Isabella grape
Isabella grape Is`a*bel"la grape` (Bot.) A favorite sweet American grape of a purple color. See Fox grape, under Fox.
Mustard grape
Mustang Mus"tang, n. [Sp. muste[~n]o belonging to the graziers, strayed, wild.] (Zo["o]l.) The half-wild horse of the plains in Mexico, California, etc. It is small, hardy, and easily sustained. Mustard grape (Bot.), a species of grape (Vitis candicans), native in Arkansas and Texas. The berries are small, light-colored, with an acid skin and a sweet pulp.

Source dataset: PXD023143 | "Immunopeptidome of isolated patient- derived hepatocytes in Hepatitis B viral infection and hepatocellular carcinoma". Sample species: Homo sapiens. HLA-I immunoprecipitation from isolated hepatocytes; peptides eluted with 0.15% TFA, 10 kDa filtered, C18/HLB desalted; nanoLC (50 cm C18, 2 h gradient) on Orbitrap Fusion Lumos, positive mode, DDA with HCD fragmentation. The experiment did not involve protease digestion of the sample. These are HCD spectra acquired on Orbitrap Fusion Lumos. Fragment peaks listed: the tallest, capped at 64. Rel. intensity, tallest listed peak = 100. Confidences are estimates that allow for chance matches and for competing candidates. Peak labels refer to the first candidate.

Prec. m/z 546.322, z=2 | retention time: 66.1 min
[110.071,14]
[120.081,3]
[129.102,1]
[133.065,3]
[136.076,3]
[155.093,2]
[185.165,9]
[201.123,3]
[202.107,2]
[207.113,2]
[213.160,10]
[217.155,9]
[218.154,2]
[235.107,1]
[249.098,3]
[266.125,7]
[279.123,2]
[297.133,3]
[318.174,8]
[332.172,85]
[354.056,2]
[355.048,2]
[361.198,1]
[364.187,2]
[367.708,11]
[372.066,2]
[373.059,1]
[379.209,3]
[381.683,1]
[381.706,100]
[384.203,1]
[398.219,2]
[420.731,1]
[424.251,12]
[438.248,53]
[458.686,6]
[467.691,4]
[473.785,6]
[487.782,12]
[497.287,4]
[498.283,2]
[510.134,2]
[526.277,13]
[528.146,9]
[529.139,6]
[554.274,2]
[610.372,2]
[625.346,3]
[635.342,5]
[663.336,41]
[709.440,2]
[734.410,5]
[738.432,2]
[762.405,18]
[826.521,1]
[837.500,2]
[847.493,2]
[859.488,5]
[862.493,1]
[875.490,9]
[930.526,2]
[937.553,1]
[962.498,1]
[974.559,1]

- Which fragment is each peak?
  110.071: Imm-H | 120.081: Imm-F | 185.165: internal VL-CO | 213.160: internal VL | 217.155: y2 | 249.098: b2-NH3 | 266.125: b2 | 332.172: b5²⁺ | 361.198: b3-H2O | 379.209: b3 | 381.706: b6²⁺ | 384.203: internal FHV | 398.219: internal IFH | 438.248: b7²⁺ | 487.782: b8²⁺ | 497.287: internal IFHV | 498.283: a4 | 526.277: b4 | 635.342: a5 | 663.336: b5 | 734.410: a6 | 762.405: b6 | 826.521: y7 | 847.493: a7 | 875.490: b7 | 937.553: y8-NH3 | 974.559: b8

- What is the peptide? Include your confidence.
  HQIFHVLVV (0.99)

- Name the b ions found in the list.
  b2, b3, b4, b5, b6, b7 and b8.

Oregon grape
Oregon grape Or"e*gon grape` ([o^]r"[-e]*g[o^]n gr[=a]p`). (Bot.) An evergreen species of barberry (Berberis Aquifolium), of Oregon and California; also, its roundish, blue-black berries.
Sea grape
Sea grape Sea" grape` 1. (Bot.) (a) The gulf weed. See under Gulf. (b) A shrubby plant (Coccoloba uvifera) growing on the sandy shores of tropical America, somewhat resembling the grapevine. 2. pl. (Zo["o]l.) The clusters of gelatinous egg capsules of a squid (Loligo).
Sour grapes